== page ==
Climate Change and Sea FishHow habitat shifts can be predicted
12 July 2022, by Dr. Anna Katharina Miesner
Photo: Scandinavian Fishing Year Book
Though never seen so far north before, tuna and mackerel can now be found in the waters off Greenland. Climate change is affecting living conditions in the ocean, driving many species to migrate to new habitats. The fishing sector and political decision-makers have to respond – partly in order to ensure the fishing grounds can be used sustainably. But can the spatial distribution of individual fish species be reliably predicted?
That’s a question I’ve looked into at Universität Hamburg’s Center for Earth System Research and Sustainability. To do so, I combined physical conditions on the one hand and biological relations on the other, while also employing a range of model-based approaches. I chose a species of cod that can be found in an ocean basin west of Ireland: the blue whiting. There is a wealth of data available in the region; the distribution of its larvae is well-documented back to the 1950s. But under what conditions did the fish feel particularly comfortable in the North Atlantic, leading it to lay its eggs in an especially broad area? To find out, I also took a closer look at physical data on these spawning grounds, like temperature and salinity.
My findings show that blue whiting prefers to lay its eggs where the water is warm and saline. I wanted to put this important relation to use. Climate and Earth system models can also yield data and forecasts on the salinity and temperature of the ocean, that is, on the marine climate, around the globe. Could this information be used to make predictions regarding the habitat of the blue whiting?
To make predictions on the marine climate, I used a complex Earth system model that reflects interactions between the atmosphere, ocean and land. Accordingly, the model can also predict the future temperature and salinity at the spawning grounds. Apparently, local fluctuations in the ocean also affect the preferred spawning grounds. A weak North Atlantic subpolar gyre would seem to offer favorable conditions: when this powerful current is positioned to the west, more subtropical water masses from the south can penetrate the breeding grounds. This water is more saline and warmer –just the way the blue whiting likes it.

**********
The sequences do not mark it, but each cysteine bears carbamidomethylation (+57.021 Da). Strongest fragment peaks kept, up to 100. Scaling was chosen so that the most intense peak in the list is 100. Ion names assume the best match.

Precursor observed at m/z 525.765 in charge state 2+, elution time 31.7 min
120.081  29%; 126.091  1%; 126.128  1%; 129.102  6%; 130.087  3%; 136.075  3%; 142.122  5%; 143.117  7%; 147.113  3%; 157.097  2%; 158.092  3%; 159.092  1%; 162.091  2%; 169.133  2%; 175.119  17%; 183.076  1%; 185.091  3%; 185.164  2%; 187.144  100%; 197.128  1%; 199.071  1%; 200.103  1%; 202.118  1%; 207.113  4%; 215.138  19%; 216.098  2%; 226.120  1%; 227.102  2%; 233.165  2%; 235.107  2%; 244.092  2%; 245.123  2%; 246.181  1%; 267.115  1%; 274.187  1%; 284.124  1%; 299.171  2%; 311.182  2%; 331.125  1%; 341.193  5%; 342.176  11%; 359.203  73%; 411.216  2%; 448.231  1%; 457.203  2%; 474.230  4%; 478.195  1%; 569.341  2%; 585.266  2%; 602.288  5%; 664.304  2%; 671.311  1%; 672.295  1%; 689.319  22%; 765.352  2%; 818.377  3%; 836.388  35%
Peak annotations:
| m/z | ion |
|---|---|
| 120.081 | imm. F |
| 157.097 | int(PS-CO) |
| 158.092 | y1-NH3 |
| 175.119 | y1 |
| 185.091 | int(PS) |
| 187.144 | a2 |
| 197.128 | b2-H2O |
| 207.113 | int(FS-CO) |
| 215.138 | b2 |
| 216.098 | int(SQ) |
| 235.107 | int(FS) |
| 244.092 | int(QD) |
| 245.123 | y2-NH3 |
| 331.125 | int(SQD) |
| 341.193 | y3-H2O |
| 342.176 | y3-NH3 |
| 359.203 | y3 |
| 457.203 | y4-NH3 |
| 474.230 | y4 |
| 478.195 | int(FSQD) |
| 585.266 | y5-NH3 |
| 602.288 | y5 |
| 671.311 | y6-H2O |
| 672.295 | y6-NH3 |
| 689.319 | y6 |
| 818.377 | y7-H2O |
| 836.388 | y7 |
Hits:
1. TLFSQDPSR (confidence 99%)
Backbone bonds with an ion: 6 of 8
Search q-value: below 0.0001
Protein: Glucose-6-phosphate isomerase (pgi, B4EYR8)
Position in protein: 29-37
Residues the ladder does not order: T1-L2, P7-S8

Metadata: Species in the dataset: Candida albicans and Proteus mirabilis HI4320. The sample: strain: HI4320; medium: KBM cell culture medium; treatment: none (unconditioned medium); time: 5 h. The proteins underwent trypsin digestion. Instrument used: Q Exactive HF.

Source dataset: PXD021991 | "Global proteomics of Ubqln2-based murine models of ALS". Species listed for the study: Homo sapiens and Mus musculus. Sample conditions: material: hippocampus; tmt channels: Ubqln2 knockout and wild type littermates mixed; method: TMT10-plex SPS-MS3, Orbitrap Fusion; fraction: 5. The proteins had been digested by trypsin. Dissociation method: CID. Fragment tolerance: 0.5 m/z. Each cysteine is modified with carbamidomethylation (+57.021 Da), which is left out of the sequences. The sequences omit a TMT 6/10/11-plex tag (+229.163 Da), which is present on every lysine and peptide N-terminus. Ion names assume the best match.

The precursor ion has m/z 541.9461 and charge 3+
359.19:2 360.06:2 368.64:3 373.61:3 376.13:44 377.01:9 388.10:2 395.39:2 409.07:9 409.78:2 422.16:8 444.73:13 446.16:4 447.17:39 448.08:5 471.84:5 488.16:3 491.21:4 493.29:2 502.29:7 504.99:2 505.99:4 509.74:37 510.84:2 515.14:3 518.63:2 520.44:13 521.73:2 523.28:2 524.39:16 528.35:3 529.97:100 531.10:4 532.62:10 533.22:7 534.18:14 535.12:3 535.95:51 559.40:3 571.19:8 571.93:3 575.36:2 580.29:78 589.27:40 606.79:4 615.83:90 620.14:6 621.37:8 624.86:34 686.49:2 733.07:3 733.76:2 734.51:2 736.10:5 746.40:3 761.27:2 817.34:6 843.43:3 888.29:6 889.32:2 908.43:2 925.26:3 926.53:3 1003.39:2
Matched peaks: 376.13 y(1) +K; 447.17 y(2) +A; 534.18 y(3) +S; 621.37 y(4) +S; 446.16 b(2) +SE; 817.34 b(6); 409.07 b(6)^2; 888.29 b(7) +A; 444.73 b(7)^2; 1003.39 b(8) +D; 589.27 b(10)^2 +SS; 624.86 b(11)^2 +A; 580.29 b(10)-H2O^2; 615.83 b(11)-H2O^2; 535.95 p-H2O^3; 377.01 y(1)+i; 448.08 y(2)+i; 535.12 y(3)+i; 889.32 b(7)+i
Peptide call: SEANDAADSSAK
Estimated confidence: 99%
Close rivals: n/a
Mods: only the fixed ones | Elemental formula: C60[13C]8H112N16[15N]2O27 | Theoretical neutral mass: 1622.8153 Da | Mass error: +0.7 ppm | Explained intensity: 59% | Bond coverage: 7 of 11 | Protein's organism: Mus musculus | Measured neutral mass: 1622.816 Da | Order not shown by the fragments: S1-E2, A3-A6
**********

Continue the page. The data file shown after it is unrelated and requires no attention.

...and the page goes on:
But first I made some retrospective forecasts, also called hindcasts: as a test, I fed the model ocean data from the past several decades. This yielded data on the spawning grounds’ temperature and salinity, which allowed me to deduce the size and location of the spawning ground. I then used actual larvae records to check the hindcasts accuracy. And they worked: for the most part, the hindcasts matched the observations.
In this way, I succeeded in translating forecasts on the marine climate into biological forecasts: the extent of the breeding grounds can now be predicted roughly a year in advance. Moreover, my method can also be applied to other fish species. Knowing the spatial distribution of a given species can save costs when it comes to monitoring and management. Further, conflicts over fishing grounds can be defused or avoided in advance. Small island nations and developing countries that depend on fishing could benefit as well.
Dr. Anna Katharina Miesner is an oceanographer at Universität Hamburg.
Newspaper: This article was first published as a guest article in the Hamburger Abendblatt as part of a monthly series on climate research. Find all articles of the series here.